My girl friend and I spoke the next day and she said her son has, since our first reading, Skyped with an older cousin and read to her as well. My friend tells me this interest in reading is something of a phenomenon for her son. She even accused me of having used magic on him because she says he normally does not like to read out loud, nor does he like to be read to. And now he is excited about both…via Skype. And all of this praise comes simultaneous to my daughter balking at the suggestion of utilizing me as a mathematical resource. Funny. Ironic and funny.
Yet isn’t that just the way of life under “normal” familial conditions (I use quotes on normal as I’m not quite sure what normal truly means. Normal in my life seems to equate with chaos. Controlled chaos, but chaos just the same.)? I mean here I am able to help my daughter with her difficulties in math, yet she is adamantly opposed to working with me. And my girlfriend, more educated than I, is definitely capable of reading and being read to, though her young son is reluctant to utilize her literary skills.
Children, and the business of raising them, is funny stuff! And I am thankful that we help each other along the way. To invest, to the degree that is required, can be quite the daunting task when going at it alone. Which is why we need to ‘pitch-hit’ for one another during the times our ‘ever so wise’ children foolishly reject our skill sets. I actually think the Chilean poet, Gabriela Mistral, says it best in her poem titled, “Su nombre es hoy” (“His Name is Today”). Written in Spanish, the writing implores its readers to comprehend that the child who is at the crux of growth and development is not to be neglected. He or she is to be invested in. She states that to abandon the child is akin to keeping from them the fountain of life. She encourages us to know that the many material “needs” we have can wait, but the child cannot. And she finishes the piece by rhetorically asking, “how can we tell him tomorrow, when his name is Today.”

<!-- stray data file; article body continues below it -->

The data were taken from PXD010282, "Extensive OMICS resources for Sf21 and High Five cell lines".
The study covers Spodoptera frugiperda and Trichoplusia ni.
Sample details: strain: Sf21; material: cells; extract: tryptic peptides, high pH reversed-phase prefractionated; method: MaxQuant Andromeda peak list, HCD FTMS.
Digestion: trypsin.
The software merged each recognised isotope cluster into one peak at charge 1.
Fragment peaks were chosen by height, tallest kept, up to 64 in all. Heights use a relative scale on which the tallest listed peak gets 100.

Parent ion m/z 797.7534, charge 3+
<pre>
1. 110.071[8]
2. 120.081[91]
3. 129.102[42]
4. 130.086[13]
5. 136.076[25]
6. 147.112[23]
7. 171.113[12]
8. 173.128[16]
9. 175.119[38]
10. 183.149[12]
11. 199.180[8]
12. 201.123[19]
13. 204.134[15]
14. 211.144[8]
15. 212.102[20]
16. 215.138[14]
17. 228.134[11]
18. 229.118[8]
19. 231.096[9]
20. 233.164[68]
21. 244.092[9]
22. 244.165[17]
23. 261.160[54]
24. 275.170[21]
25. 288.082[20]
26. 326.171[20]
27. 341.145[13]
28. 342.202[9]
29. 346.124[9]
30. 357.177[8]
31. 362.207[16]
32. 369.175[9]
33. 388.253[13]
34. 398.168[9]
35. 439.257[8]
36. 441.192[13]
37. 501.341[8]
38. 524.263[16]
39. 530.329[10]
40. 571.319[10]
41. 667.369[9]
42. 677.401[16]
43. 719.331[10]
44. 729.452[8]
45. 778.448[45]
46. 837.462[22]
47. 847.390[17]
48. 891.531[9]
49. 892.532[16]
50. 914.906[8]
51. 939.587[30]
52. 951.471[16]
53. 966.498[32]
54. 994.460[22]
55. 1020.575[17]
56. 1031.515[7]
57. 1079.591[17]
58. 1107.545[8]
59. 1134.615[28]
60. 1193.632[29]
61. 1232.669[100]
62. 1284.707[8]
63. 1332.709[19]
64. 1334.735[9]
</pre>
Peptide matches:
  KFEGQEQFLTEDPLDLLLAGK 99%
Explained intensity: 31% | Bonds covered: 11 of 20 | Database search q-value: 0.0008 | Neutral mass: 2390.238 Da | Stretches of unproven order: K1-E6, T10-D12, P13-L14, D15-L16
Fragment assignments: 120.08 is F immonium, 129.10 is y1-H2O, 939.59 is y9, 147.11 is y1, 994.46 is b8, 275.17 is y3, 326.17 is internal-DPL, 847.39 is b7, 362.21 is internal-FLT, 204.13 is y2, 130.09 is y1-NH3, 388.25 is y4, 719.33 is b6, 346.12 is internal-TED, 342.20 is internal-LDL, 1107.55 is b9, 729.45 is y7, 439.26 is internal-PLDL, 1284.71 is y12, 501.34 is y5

I am thankful for my young Skyping friend. He has helped me remember that though my daughter rejects my tutorial assistance, there is another whose investment in her life is of great value and importance within that realm. Which is how I hope my friend feels about me and her son’s new passion to read.
Su nombre es hoy
Nosotros somos culpables
de muchos errores y muchas faltas,
pero nuestro peor crimen
es el abandono de los niños
negándoles la fuente de la vida.
Muchas de las cosas
que nosotros necesitamos
pueden esperar, los niños no pueden,
ahora es el momento,
sus huesos están en formación,
su sangre también lo está
y sus sentidos
se están desarrollando,
a él nosotros no podemos contestarle
su nombre es hoy.